Linear control theory is used to construct an output feedback controller to attenuate the amplitude of the Tollmien–Schlichting waves inside the boundary layer developing over an unswept wing. The analysis is based on direct numerical simulations. The studied scenario includes the impulse response of the system to a generic disturbance in the freestream, which triggers a Tollmien–Schlichting wave packet inside the boundary layer. The performance of a linear quadratic Gaussian controller is analyzed to suppress the amplitude of the Tollmien–Schlichting wave packet using a row of sensors and plasma actuators localized at the wall. The target of the controller is chosen as a subset of proper orthogonal decomposition modes describing the dynamics of the unstable disturbances. The plasma actuators are implemented as volume forcing. To account for the limitations of the plasma actuators concerning a unidirectional forcing, several strategies are implemented in the linear quadratic Gaussian framework. Their performances are compared with that for classical linear quadratic Gaussian controller. These controllers successfully reduced the amplitude of the wave packet.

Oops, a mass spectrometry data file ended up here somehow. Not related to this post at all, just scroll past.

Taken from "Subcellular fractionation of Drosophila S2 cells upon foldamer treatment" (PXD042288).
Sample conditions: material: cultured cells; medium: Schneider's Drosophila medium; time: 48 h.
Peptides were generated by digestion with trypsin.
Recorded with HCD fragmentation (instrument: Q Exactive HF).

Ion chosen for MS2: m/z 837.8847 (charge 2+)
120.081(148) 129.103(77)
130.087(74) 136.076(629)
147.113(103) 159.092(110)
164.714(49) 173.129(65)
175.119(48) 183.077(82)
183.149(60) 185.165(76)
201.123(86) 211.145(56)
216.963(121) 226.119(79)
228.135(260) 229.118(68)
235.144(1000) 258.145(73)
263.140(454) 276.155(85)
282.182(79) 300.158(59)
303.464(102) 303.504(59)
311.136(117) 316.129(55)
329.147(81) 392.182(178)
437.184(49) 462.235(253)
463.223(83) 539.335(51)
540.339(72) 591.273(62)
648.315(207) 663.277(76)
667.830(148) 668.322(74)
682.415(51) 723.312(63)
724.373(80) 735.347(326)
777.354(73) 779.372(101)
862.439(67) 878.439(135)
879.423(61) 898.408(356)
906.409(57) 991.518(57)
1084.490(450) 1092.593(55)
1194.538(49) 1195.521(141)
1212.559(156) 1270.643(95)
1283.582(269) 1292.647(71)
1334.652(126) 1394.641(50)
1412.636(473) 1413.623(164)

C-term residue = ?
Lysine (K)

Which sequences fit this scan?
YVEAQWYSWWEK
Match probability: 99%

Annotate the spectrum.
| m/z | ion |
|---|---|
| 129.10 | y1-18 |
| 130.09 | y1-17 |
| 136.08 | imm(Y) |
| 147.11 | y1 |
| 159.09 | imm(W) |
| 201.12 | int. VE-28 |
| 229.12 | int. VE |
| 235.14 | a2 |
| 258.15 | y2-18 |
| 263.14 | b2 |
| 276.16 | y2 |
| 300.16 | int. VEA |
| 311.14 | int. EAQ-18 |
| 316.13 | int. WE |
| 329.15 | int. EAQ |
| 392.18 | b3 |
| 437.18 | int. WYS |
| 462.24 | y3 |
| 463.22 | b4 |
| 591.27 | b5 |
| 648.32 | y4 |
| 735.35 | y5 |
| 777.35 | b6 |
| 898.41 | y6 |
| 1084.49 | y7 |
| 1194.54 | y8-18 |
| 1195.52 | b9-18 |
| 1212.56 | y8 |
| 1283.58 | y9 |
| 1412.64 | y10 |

• 38.
    Dadfar, Reza
    et al.
    KTH, School of Engineering Sciences (SCI), Mechanics, Stability, Transition and Control. KTH, School of Engineering Sciences (SCI), Centres, Linné Flow Center, FLOW.
    Hanifi, Ardeshir
    KTH, School of Engineering Sciences (SCI), Mechanics. KTH, School of Engineering Sciences (SCI), Centres, Linné Flow Center, FLOW.
    Henningson, Dans S.
    KTH, School of Engineering Sciences (SCI), Mechanics. KTH, School of Engineering Sciences (SCI), Centres, Linné Flow Center, FLOW.
    Control of instabilities in boundary layer of unswept wingManuscript (preprint) (Other academic)
  • 39.
    Dadfar, Reza
    et al.
    KTH, School of Engineering Sciences (SCI), Mechanics, Stability, Transition and Control. KTH, School of Engineering Sciences (SCI), Centres, Linné Flow Center, FLOW.
    Hanifi, Ardeshir
    KTH, School of Engineering Sciences (SCI), Mechanics. KTH, School of Engineering Sciences (SCI), Centres, Linné Flow Center, FLOW.
    Henningson, Dans S.
    KTH, School of Engineering Sciences (SCI), Mechanics. KTH, School of Engineering Sciences (SCI), Centres, Linné Flow Center, FLOW.
    Feedback Control for Laminarization of flow over Wings2015In: Flow Turbulence and Combustion, ISSN 1386-6184, E-ISSN 1573-1987, Vol. 94, no 1, p. 43-62Article in journal (Refereed)
    Abstract [en]